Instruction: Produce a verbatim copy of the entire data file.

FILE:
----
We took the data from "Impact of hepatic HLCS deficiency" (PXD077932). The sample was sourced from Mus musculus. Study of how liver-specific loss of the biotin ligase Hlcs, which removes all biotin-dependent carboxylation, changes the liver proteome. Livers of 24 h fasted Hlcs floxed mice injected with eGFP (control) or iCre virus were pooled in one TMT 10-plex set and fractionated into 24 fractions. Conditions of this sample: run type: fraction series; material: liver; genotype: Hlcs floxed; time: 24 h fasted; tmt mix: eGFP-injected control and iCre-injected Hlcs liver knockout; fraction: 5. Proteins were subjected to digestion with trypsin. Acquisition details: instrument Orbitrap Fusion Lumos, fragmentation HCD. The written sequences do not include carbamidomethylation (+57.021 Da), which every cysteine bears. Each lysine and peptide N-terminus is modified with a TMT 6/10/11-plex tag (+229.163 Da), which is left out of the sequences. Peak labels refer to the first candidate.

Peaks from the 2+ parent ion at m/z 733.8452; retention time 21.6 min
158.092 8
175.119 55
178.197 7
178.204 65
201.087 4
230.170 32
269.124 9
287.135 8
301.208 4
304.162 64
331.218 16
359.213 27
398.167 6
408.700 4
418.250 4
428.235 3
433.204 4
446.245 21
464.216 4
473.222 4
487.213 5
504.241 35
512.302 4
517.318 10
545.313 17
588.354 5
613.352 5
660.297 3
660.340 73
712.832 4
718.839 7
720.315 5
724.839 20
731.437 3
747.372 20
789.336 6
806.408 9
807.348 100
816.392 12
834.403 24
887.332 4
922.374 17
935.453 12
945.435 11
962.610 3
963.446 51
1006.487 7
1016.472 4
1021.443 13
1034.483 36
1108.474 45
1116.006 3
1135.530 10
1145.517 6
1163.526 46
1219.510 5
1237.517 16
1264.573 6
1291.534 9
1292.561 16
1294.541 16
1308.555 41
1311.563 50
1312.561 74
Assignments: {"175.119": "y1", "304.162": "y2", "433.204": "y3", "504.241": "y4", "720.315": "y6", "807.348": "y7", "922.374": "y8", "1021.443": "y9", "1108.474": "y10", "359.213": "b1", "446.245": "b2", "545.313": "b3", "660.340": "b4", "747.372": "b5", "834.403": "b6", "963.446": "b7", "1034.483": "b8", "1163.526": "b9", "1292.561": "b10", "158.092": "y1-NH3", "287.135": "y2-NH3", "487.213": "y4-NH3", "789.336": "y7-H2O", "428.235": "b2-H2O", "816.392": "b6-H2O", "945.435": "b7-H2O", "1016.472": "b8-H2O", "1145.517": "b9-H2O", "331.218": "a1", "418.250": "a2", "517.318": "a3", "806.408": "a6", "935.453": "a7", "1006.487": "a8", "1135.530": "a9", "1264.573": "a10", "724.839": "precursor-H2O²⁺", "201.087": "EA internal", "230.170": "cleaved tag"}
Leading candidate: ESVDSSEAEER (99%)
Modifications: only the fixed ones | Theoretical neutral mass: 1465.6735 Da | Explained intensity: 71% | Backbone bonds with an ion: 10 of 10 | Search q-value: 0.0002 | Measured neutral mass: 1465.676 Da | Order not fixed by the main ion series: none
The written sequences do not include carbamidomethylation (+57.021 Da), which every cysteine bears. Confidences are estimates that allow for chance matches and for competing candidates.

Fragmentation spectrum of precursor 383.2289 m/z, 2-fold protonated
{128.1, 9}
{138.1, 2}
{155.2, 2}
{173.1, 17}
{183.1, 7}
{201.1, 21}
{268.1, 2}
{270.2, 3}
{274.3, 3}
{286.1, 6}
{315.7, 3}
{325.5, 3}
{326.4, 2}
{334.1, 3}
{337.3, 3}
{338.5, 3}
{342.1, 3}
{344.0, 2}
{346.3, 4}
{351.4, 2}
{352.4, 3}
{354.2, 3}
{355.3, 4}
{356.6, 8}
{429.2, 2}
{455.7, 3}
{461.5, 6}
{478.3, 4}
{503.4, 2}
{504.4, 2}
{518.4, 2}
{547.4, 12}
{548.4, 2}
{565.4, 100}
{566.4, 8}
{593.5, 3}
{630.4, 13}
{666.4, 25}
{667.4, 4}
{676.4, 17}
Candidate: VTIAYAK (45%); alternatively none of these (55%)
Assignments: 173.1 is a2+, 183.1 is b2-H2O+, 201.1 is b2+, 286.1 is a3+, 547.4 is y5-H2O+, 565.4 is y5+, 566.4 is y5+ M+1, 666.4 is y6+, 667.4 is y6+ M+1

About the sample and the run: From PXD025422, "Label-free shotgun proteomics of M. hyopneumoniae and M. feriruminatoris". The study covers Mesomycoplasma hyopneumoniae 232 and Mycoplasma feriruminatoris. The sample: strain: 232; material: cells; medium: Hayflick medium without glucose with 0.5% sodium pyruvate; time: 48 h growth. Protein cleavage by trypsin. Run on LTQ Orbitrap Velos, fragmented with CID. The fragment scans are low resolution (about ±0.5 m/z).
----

We took the data from "Impact of hepatic HLCS deficiency" (PXD077932). The sample was sourced from Mus musculus. Study of how liver-specific loss of the biotin ligase Hlcs, which removes all biotin-dependent carboxylation, changes the liver proteome. Livers of 24 h fasted Hlcs floxed mice injected with eGFP (control) or iCre virus were pooled in one TMT 10-plex set and fractionated into 24 fractions. Conditions of this sample: run type: fraction series; material: liver; genotype: Hlcs floxed; time: 24 h fasted; tmt mix: eGFP-injected control and iCre-injected Hlcs liver knockout; fraction: 5. Proteins were subjected to digestion with trypsin. Acquisition details: instrument Orbitrap Fusion Lumos, fragmentation HCD. The written sequences do not include carbamidomethylation (+57.021 Da), which every cysteine bears. Each lysine and peptide N-terminus is modified with a TMT 6/10/11-plex tag (+229.163 Da), which is left out of the sequences. Peak labels refer to the first candidate.

Peaks from the 2+ parent ion at m/z 733.8452; retention time 21.6 min
158.092 8
175.119 55
178.197 7
178.204 65
201.087 4
230.170 32
269.124 9
287.135 8
301.208 4
304.162 64
331.218 16
359.213 27
398.167 6
408.700 4
418.250 4
428.235 3
433.204 4
446.245 21
464.216 4
473.222 4
487.213 5
504.241 35
512.302 4
517.318 10
545.313 17
588.354 5
613.352 5
660.297 3
660.340 73
712.832 4
718.839 7
720.315 5
724.839 20
731.437 3
747.372 20
789.336 6
806.408 9
807.348 100
816.392 12
834.403 24
887.332 4
922.374 17
935.453 12
945.435 11
962.610 3
963.446 51
1006.487 7
1016.472 4
1021.443 13
1034.483 36
1108.474 45
1116.006 3
1135.530 10
1145.517 6
1163.526 46
1219.510 5
1237.517 16
1264.573 6
1291.534 9
1292.561 16
1294.541 16
1308.555 41
1311.563 50
1312.561 74
Assignments: {"175.119": "y1", "304.162": "y2", "433.204": "y3", "504.241": "y4", "720.315": "y6", "807.348": "y7", "922.374": "y8", "1021.443": "y9", "1108.474": "y10", "359.213": "b1", "446.245": "b2", "545.313": "b3", "660.340": "b4", "747.372": "b5", "834.403": "b6", "963.446": "b7", "1034.483": "b8", "1163.526": "b9", "1292.561": "b10", "158.092": "y1-NH3", "287.135": "y2-NH3", "487.213": "y4-NH3", "789.336": "y7-H2O", "428.235": "b2-H2O", "816.392": "b6-H2O", "945.435": "b7-H2O", "1016.472": "b8-H2O", "1145.517": "b9-H2O", "331.218": "a1", "418.250": "a2", "517.318": "a3", "806.408": "a6", "935.453": "a7", "1006.487": "a8", "1135.530": "a9", "1264.573": "a10", "724.839": "precursor-H2O²⁺", "201.087": "EA internal", "230.170": "cleaved tag"}
Leading candidate: ESVDSSEAEER (99%)
Modifications: only the fixed ones | Theoretical neutral mass: 1465.6735 Da | Explained intensity: 71% | Backbone bonds with an ion: 10 of 10 | Search q-value: 0.0002 | Measured neutral mass: 1465.676 Da | Order not fixed by the main ion series: none
The written sequences do not include carbamidomethylation (+57.021 Da), which every cysteine bears. Confidences are estimates that allow for chance matches and for competing candidates.

Fragmentation spectrum of precursor 383.2289 m/z, 2-fold protonated
{128.1, 9}
{138.1, 2}
{155.2, 2}
{173.1, 17}
{183.1, 7}
{201.1, 21}
{268.1, 2}
{270.2, 3}
{274.3, 3}
{286.1, 6}
{315.7, 3}
{325.5, 3}
{326.4, 2}
{334.1, 3}
{337.3, 3}
{338.5, 3}
{342.1, 3}
{344.0, 2}
{346.3, 4}
{351.4, 2}
{352.4, 3}
{354.2, 3}
{355.3, 4}
{356.6, 8}
{429.2, 2}
{455.7, 3}
{461.5, 6}
{478.3, 4}
{503.4, 2}
{504.4, 2}
{518.4, 2}
{547.4, 12}
{548.4, 2}
{565.4, 100}
{566.4, 8}
{593.5, 3}
{630.4, 13}
{666.4, 25}
{667.4, 4}
{676.4, 17}
Candidate: VTIAYAK (45%); alternatively none of these (55%)
Assignments: 173.1 is a2+, 183.1 is b2-H2O+, 201.1 is b2+, 286.1 is a3+, 547.4 is y5-H2O+, 565.4 is y5+, 566.4 is y5+ M+1, 666.4 is y6+, 667.4 is y6+ M+1

About the sample and the run: From PXD025422, "Label-free shotgun proteomics of M. hyopneumoniae and M. feriruminatoris". The study covers Mesomycoplasma hyopneumoniae 232 and Mycoplasma feriruminatoris. The sample: strain: 232; material: cells; medium: Hayflick medium without glucose with 0.5% sodium pyruvate; time: 48 h growth. Protein cleavage by trypsin. Run on LTQ Orbitrap Velos, fragmented with CID. The fragment scans are low resolution (about ±0.5 m/z).